with those made of tea, coffee, cardamoms, and pepper, were installed in
the government building and formed practically the entire exhibit from

Mr. R. Blechynden was the only executive officer appointed for East
India. F.C. Williams, of New York, was subsequently appointed as
honorary assistant commissioner.

The exhibit would not have been made but for the urgent request of those
representing the tea interests, through the Bengal Chamber of Commerce,
and it was intended primarily and mainly for the exploitation of Indian
teas in America, thus finding a wider market for their use. In addition
to the erection of a building and the serving of tea in liquid form to
the visitors at a nominal charge, a considerable fund was set apart for
advertising the merits of these teas in the Middle West. Part of this
sum was expended during the continuance of the exhibition, and the work
was all coordinated and in the hands of the commissioner. The
exploitation may continue for several years. Advertisements have
appeared in newspapers in St. Louis, Omaha, Chicago, Columbus,
Indianapolis, Cincinnati, Louisville, and many other smaller towns. The
aggregate of expenditure in the next few years will be much more than
set apart for the exhibition.

All of the East India exhibits were contributed by individuals and were
confined to the East India Building, but were grouped under the heads of
art, liberal arts, manufactures, and agriculture.


_Members of Italian commission_.--His Excellency Baron E. Mayor des
Planches, honorary commissioner-general; Mr. Giovanni Branchi,
commissioner-general; Mr. Adolfo Appoloni, commissioner of fine arts;
Chev. Vittorio Zeggio; Mr. Guido Pantaleoni; Mr. Alberto Alfani, Mr.
Tullio Giordana, Mr. Cesare Della Chiesa, Mr. Jerome Zeggio,
secretaries; Mr. Giuseppe Sommarauga, architect of the pavilion.

The Italian pavilion was one of the most artistic and beautiful, if not
one of the smallest, foreign buildings on the World's Fair grounds. It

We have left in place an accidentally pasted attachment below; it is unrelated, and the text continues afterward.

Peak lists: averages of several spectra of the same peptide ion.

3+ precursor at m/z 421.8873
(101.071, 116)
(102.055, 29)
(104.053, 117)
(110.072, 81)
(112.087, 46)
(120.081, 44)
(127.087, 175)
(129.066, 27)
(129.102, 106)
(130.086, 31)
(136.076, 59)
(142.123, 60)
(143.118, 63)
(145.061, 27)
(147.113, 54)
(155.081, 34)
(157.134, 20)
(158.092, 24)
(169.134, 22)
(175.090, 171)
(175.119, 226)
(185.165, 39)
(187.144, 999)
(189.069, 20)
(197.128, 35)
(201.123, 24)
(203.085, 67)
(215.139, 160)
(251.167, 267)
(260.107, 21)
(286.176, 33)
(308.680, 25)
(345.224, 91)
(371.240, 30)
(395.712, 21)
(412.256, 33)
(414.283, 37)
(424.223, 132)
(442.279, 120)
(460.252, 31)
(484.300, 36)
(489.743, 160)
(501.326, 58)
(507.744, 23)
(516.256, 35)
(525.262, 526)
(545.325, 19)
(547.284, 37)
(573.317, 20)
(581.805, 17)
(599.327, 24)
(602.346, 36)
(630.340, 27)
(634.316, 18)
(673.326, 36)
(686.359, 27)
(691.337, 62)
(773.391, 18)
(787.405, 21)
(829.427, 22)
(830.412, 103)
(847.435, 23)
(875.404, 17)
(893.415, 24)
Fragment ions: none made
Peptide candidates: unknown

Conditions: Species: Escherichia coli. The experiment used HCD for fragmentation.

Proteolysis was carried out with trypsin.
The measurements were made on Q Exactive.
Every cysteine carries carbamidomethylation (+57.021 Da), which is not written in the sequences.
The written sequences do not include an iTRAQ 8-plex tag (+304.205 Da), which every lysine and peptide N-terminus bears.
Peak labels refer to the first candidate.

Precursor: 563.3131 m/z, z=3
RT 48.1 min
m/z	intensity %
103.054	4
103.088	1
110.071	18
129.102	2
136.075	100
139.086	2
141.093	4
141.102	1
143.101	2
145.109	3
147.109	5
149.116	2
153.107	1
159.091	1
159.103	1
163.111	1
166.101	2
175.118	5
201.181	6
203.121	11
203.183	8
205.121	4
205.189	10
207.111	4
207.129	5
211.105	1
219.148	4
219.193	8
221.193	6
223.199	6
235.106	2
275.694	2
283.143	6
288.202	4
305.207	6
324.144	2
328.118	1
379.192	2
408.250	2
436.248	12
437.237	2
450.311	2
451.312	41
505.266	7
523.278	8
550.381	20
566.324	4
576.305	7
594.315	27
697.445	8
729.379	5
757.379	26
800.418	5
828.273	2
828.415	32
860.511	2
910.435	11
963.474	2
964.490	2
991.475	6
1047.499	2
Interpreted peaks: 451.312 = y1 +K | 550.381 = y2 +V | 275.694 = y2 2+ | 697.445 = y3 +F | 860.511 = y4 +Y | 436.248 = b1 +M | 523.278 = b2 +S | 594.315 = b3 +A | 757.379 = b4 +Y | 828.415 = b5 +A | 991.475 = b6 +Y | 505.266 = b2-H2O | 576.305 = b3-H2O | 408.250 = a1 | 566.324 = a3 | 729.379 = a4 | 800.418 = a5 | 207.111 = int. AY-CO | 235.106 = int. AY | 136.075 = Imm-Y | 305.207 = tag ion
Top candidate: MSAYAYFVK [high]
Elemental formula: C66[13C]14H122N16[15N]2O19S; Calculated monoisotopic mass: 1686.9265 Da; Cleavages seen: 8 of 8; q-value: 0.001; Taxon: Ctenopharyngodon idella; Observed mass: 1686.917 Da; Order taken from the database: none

was a construction of Roman travertine stone, ornamented with bronze and
marble sculptures. It was an architectonic fancy, Graeco-Roman, on the
style of the ancient villas of the emperors of the Caesarian age, with
garden and fountains.

The front colonnade ended in two stout lateral "pillars," crowned by two
"victories" of gilded bronze (a work by Bialetti, of Milan), one of
which bore the Italian laurel and the others the olive branch, as a
token of peace and welfare.

After ascending the first stairs, about 90 feet wide, and passing
through all the colonnade of ionic style, was the garden where the
ancient Romans used to grow their laurel, an image of glory.

The building was erected on a strong base more than 15 feet high, with
another flight of stairs more than 45 feet wide.

The front was formed by a central body of the Corinthian style of the
best epoch, flanked by two lower parts ornamented by marble and bronze
works. The caryatides of the three latticed windows were authentic
copies of the ancient caryatides of Greek origin now in the Castle of
Abano, near Rome.

In the hall, together with cases and various ancient works, there was a
faithful copy of the famous Etruscan vase called "Of Francois,"
belonging to the gallery of Florence, and a good copy in marble of the
Roman group of wrestlers. Also in the same halls, in the cavities at the
end under the frieze, with the inscription in Roman characters, "Italia
lux alma preevit," were two great oil paintings of their Royal Majesties
the King and Queen of Italy.

This monument of art was the work of Giuseppe Sommarauga, architect, of
Milan, who had also the task of originating and directing all the
principal decorations made and shipped from Italy.

The participation of Italy at the Louisiana Purchase Exposition was
authorized by a law of the Italian Parliament dated December 27, 1903.
The participation was prepared by the department of agriculture,
industry, and commerce, under the direct supervision of the minister,
Hon. Luigi Rava. A special committee was appointed for that purpose by
the King, and the Hon. Angelo Pavis, a prominent member of the Italian
Parliament, was elected chairman of the committee. The Italian
ambassador to the United States, the Baron Edmondo Mayor des Planches,
who advised the Italian Government to let Italy appear officially at the
exposition, was appointed honorary commissioner-general, and Hon.
Giovanni Branchi, the Italian consul-general in New York, was appointed